|Watt by Samuel Beckett|
Adapted and performed by Barry McGovern
Samuel Beckett once described writing Watt as “a means of staying sane” while he was on the run from the Gestapo. From that experience, Beckett and Watt are grappling with experiences that they can't quite understand.
In this stage adaptation of his novel, you can see the character of Watt trying to make sense of the world, in all its fascinating complexities. This is a simple story, told in a simple way, through a performance that feels lived in and true.
Writer and actor Barry McGovern has spent lot of his career performing in Beckett plays. He’s been Vladimir in Waiting for Godot and Clov in Endgame and appeared in half a dozen other works by Ireland’s pre-eminent dramatists.
Watt travels on a train to Mr Knott’s house and becomes his manservant. He works on the ground floor and then moves on to working on the first floor. Then takes a train to somewhere, though perhaps this last train journey – to the farthest end of the line – is really just taking us back to the beginning of Watt’s story, where he climbs out of poverty to make something of himself.
The stage is almost bare. A chair that is almost never used. A small hand trolley. Watt carries on luggage and takes off a bowler hat. Before a word is uttered, Tom Creed’s production feels Beckettian – revelling in a long silence before we know a thing about this lanky man and where he’s headed.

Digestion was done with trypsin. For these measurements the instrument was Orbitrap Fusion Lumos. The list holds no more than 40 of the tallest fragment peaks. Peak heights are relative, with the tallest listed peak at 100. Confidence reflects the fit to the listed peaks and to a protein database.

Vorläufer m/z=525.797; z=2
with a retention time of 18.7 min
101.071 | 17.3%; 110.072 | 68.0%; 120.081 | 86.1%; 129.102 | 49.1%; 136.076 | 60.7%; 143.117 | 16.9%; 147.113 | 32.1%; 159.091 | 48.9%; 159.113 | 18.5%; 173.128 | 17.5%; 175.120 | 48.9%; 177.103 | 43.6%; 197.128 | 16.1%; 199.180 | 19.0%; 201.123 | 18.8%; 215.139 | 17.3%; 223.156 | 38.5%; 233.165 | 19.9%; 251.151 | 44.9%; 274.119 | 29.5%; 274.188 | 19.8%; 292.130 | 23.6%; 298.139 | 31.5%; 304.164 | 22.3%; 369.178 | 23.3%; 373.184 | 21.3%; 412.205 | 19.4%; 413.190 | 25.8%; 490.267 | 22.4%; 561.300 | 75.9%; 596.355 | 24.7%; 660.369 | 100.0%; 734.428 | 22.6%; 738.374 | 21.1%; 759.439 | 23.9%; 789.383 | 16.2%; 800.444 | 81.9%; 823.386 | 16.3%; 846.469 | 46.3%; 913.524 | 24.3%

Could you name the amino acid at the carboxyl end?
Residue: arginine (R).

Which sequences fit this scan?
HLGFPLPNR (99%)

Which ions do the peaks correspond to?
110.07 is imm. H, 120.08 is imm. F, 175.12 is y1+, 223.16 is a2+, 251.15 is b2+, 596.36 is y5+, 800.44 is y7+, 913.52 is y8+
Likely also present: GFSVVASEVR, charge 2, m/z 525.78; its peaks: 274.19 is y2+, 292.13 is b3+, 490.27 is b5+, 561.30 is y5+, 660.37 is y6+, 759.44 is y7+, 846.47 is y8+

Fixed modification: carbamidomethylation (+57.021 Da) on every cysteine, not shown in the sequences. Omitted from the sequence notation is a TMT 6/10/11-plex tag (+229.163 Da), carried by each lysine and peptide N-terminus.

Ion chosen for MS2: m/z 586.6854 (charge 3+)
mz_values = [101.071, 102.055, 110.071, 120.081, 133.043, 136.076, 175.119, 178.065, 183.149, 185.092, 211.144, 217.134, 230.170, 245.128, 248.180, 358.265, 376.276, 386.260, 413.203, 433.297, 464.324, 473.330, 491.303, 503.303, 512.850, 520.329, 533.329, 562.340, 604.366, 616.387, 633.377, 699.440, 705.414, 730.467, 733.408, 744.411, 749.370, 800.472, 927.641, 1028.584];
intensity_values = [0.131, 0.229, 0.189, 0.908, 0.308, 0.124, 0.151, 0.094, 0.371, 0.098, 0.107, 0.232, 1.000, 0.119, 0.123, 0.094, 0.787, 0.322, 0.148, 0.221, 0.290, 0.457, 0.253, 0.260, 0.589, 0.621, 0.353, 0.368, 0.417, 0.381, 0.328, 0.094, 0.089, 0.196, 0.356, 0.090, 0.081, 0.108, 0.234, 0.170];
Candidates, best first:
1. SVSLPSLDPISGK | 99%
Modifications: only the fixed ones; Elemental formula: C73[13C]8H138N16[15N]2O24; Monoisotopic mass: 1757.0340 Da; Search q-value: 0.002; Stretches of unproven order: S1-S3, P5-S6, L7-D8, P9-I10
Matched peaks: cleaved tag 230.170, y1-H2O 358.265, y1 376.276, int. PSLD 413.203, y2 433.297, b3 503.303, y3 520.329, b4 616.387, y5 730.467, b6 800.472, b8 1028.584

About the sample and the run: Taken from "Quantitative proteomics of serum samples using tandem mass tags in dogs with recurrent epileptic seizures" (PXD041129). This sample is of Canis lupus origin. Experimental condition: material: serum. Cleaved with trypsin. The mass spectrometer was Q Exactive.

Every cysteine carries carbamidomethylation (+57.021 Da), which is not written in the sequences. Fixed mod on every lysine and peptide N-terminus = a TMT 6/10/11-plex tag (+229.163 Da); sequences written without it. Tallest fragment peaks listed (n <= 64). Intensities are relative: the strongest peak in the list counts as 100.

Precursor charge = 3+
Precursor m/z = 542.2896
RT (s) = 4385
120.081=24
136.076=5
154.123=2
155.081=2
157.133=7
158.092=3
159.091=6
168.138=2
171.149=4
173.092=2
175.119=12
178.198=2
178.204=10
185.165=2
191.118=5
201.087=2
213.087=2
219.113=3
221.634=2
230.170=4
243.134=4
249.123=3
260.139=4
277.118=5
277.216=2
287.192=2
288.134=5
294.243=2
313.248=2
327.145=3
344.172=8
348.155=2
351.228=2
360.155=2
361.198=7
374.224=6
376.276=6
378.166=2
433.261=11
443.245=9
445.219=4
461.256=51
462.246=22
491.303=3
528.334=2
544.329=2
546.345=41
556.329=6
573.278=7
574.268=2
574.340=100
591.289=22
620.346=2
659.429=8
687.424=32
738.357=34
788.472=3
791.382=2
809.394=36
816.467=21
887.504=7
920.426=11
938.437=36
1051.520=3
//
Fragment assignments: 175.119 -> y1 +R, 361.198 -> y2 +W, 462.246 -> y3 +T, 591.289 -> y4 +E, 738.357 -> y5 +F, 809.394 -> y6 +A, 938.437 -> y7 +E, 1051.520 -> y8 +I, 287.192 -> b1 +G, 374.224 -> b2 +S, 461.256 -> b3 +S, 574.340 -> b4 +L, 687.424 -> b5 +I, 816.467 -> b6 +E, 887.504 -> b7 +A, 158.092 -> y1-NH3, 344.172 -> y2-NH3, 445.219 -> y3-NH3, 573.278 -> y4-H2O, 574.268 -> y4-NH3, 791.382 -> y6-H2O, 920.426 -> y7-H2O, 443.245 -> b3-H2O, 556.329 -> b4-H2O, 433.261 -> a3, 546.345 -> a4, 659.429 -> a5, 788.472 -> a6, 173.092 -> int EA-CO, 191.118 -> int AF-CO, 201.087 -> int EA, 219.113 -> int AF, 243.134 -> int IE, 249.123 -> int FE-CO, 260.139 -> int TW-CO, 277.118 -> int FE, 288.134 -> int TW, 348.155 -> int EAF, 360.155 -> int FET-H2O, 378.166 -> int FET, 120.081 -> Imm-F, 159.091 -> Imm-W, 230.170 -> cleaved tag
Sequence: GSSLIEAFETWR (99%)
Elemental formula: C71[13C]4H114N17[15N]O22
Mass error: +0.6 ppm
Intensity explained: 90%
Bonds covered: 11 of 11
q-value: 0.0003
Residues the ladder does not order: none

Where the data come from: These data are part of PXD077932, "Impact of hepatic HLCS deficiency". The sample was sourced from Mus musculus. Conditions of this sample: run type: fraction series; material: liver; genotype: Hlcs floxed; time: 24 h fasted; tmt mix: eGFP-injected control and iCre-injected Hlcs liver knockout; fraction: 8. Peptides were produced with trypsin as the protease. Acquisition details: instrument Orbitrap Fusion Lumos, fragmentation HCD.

The Beckett Estate is very particular with how his stage plays are produced; they insist his stage directions are followed precisely. I wondered if adapting his prose allows for any chance to push boundaries, though the sparse action doesn’t call for anything more elaborate in set or costume.
Sinead McKenna’s lighting design is very effective, enhancing Watt’s journey – making us feel the coldness of the train platform or the cosiness of Mr Knott’s house without distracting from McGovern’s superb performance.
This show reminded me a lot of Eamon Flack’s production of The End, the Beckett short story that was performed by Robert Menzies. In both cases, I was captivated by early moments, felt a little lost in the middle, but was drawn back in as the shows ended.
I wondered if perhaps they might have been more effective as radio dramas and then remembered that the precise movements and subtle lighting state transitions and the bravura performances at the centre will be what I remember. This is theatre at its most minimal – where nothing seems to happen but a lot is said.